1980-1982: John Henry's Three at Oak Tree
By the fall of 1980, John Henry was an expert on the Santa Anita turf course. The gelding already owned a fistful of stakes victories contested over the Arcadia grass, and he was well on his way to becoming racing's latest rags-to-riches superstar.
While John Henry is well known for the impressive body of work he produced during the early 1980s, one race in Southern California really stands out in his career. Back then, it was called the Oak Tree Invitational, and it entailed traveling a mile and a half around the Santa Anita green. John Henry had no trouble navigating long distances, as many might remember from his victories in the 1980 San Juan Capistrano and Hollywood Invitational Handicap, among others.
But the Oak Tree Invitational should be regarded in a different category because no horse has ever dominated it the way this larger-than-life equine did.
It all began at the 1980 Oak Tree meet. Aboard John Henry was Laffit Pincay, Jr, and the two let Bold Tropic control the pace for most of the way while staying within a few lengths of him. For a few moments, it looked as if Bold Tropic would roll to an easy victory after shaking free from everyone in the far turn, but John Henry turned on the afterburners late. He got going in the stretch and made a beautiful move to the inside to catch Bold Tropic and power past him for another Grade I triumph. He won the Oak Tree Invitational with a time of 2:23 2/5, which equaled the mark set by Czar Alexander in the very first iteration of the race back in 1969. It also assured John Henry the 1980 Eclipse Award for Champion Male Turf Horse after a season which saw him finish in the top three in every start.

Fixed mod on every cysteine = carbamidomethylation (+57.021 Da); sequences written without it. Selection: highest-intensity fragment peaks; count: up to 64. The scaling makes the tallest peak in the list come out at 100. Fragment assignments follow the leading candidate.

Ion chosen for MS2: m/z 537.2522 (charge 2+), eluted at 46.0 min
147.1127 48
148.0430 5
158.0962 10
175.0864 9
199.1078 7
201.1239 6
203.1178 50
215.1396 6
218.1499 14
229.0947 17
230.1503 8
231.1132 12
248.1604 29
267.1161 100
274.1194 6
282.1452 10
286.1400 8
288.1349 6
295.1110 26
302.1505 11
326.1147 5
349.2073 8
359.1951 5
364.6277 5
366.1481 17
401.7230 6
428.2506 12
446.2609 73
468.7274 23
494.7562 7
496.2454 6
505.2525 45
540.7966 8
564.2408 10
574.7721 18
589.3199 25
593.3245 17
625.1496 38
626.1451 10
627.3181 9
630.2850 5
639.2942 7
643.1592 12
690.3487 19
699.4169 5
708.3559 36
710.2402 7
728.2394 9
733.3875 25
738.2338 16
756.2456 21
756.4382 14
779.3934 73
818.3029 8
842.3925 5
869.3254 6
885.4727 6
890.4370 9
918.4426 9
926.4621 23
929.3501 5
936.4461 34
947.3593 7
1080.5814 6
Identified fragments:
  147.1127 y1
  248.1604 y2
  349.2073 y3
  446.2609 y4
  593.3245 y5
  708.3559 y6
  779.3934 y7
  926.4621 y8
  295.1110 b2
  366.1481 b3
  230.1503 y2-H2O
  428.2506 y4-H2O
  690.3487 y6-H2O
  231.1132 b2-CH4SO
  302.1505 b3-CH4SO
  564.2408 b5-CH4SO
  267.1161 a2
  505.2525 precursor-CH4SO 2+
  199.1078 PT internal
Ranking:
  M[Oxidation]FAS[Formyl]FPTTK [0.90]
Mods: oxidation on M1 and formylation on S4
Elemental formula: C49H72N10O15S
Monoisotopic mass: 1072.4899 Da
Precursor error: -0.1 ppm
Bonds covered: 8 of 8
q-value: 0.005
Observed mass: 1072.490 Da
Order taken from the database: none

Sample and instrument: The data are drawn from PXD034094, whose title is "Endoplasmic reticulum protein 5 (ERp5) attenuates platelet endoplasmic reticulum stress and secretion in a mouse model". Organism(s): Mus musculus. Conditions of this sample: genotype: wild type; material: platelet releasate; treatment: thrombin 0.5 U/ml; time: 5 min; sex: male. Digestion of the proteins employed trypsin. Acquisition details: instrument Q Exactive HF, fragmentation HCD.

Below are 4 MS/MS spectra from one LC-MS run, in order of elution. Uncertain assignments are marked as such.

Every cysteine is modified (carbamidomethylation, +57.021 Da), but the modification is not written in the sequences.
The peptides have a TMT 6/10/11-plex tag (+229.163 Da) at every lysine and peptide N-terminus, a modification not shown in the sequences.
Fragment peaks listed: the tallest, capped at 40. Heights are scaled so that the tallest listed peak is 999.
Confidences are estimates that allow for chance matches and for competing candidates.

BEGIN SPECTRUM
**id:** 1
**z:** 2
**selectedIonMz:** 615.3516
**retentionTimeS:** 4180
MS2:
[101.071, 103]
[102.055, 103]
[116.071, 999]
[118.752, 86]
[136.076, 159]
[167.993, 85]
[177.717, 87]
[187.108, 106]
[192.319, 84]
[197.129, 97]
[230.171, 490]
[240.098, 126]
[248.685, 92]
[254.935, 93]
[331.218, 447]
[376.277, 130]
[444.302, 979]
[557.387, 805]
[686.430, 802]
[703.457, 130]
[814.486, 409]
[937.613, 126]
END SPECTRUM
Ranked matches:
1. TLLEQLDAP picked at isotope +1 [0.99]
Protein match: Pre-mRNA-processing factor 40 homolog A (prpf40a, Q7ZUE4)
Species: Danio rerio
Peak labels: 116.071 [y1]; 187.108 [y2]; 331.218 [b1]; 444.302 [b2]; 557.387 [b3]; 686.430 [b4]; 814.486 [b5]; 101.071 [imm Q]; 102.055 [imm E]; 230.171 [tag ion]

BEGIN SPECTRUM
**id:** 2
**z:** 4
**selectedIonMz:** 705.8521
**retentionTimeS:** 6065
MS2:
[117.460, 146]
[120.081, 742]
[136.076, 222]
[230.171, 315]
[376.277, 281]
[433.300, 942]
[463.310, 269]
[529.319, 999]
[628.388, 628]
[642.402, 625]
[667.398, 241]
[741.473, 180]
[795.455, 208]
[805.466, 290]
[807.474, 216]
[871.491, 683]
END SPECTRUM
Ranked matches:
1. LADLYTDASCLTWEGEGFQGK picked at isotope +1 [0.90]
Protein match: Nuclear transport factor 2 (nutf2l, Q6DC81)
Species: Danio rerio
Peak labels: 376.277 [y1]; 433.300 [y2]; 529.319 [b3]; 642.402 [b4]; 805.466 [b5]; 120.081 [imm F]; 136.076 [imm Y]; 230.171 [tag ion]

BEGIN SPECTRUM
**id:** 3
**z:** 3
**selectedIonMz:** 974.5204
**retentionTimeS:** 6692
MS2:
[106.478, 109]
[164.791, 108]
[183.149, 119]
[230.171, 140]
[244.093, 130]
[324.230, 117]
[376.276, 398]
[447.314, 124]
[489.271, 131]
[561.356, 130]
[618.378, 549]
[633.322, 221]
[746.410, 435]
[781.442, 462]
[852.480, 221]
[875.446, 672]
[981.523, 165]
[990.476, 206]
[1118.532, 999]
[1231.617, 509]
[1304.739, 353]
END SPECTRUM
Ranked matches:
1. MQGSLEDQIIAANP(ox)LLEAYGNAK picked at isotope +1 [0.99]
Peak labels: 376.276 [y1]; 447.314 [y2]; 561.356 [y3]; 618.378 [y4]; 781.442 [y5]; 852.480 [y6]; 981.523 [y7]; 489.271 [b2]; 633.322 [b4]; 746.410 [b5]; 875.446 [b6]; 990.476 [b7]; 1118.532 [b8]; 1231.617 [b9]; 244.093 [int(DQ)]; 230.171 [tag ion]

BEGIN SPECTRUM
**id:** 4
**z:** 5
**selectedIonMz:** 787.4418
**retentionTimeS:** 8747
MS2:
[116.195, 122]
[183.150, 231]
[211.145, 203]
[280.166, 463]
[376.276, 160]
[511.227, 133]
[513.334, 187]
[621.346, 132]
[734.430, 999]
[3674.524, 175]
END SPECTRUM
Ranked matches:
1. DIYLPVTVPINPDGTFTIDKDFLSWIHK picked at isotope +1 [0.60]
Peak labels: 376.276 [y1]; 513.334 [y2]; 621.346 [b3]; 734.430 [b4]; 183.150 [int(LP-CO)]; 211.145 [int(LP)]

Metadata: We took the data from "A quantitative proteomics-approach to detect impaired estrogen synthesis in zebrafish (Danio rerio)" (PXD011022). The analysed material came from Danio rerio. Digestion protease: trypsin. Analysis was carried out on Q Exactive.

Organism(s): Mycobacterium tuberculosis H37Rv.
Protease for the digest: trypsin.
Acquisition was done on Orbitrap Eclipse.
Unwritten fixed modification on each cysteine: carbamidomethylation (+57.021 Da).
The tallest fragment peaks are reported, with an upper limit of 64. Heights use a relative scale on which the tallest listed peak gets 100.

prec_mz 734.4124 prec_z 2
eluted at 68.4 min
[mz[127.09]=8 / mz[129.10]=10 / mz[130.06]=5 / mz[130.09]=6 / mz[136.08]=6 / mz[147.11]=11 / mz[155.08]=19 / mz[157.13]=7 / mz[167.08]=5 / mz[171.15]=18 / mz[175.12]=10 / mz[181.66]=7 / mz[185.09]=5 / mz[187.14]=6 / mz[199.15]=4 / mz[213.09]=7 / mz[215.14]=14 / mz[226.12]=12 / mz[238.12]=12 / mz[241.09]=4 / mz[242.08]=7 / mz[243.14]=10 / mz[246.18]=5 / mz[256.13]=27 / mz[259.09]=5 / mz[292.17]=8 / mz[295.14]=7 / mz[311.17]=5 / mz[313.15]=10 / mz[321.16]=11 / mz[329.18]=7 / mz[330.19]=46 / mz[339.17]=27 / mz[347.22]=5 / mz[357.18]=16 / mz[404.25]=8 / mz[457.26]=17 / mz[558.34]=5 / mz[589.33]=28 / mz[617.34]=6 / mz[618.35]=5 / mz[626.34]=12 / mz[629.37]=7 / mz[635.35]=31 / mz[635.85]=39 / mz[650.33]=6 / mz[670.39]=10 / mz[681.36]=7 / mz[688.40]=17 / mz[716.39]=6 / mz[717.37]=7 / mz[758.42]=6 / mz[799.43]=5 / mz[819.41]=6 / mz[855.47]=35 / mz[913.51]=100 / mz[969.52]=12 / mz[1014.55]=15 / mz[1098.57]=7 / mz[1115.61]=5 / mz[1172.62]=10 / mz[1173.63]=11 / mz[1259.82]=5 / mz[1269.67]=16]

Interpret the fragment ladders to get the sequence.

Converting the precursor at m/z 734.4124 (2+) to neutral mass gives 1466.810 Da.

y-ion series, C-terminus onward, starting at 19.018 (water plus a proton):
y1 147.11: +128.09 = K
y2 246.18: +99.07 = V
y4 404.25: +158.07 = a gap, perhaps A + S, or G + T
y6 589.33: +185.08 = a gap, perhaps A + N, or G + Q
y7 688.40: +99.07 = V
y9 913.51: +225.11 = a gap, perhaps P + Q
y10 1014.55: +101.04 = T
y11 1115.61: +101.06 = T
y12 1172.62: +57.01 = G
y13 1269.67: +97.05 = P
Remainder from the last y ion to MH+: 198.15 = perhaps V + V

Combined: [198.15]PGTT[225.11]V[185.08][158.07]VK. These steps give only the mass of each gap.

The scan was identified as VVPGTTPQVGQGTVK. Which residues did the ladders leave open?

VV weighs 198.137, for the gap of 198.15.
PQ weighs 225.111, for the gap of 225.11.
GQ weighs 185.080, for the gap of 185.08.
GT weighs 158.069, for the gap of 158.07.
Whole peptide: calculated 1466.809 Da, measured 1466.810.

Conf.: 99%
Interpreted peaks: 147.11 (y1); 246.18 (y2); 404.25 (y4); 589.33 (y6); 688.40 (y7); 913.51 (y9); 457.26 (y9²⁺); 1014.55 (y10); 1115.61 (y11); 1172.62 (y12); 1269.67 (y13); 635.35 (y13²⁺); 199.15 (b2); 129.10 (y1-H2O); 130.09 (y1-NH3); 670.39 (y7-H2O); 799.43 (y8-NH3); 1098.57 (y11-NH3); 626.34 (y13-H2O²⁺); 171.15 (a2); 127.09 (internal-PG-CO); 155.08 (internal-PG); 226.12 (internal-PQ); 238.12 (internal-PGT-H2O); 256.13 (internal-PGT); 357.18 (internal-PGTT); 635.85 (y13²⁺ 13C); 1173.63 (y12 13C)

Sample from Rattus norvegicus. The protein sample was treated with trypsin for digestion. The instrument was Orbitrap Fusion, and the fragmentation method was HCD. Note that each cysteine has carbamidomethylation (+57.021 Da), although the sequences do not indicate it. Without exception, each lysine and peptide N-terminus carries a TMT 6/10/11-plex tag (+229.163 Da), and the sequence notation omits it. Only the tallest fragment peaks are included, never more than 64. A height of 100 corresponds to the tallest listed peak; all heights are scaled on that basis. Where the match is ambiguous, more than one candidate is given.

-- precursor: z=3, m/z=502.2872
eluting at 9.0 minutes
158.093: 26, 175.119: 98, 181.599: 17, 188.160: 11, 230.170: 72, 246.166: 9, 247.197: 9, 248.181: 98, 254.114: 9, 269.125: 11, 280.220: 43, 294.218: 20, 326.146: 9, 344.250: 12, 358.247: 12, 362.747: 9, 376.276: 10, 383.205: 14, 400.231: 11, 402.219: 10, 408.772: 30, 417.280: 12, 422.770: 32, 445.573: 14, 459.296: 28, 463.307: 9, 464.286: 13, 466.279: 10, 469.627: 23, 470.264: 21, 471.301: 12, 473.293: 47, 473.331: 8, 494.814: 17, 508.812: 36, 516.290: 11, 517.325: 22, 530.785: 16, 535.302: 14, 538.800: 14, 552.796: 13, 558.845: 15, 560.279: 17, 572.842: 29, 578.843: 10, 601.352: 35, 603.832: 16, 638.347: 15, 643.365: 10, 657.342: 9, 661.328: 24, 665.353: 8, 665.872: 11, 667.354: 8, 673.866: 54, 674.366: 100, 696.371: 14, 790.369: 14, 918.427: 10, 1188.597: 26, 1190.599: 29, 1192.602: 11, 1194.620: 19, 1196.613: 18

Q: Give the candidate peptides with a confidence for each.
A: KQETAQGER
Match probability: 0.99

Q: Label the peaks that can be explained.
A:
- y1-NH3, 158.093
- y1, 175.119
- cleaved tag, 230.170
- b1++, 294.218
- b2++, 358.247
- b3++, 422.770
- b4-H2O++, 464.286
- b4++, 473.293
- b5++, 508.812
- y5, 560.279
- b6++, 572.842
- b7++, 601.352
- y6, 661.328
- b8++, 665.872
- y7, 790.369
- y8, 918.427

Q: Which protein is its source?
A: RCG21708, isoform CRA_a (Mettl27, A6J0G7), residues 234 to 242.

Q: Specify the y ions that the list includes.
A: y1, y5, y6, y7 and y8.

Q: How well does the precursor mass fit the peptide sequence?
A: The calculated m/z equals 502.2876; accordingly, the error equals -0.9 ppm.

Back for another shot in the Oak Tree Invitational in 1981, John Henry was now a Santa Anita Handicap champion as well as the winner of the first Arlington Million. As dominant as ever over the course of the season, John Henry had only lost once as a six-year-old, the blemish coming in the Hollywood Gold Cup. No such fate awaited him in this return engagement to Santa Anita, however.
After settling in third place early, John Henry found himself with the lead with more than a lap to go. He stayed in that position while his Arlington Million rival, The Bart, followed him around Santa Anita. John Henry never let The Bart get the better of him, but he soon dealt with a challenge from Spence Bay, who made a bold move on the outside before the final stretch run. Everyone watched as Spence Bay and John Henry fought side by side, both of them filled with grit and determination. Spence Bay eked out a small advantage, but John Henry summoned all of his power to put his head back in front in the final yards. With little separating him from the fence or Spence Bay, the grand gelding proved too tough in his second Oak Tree Invitational, equaling his time from the year before while equaling Cougar II's record of two wins in the marathon contest. It was his last victory of the year, and though he lost the Hollywood Turf Cup a few weeks later, John Henry cleaned up at the Eclipse Awards, repeating as Champion Male Turf Horse while also being elected Champion Older Male and Horse of the Year after a dazzling campaign.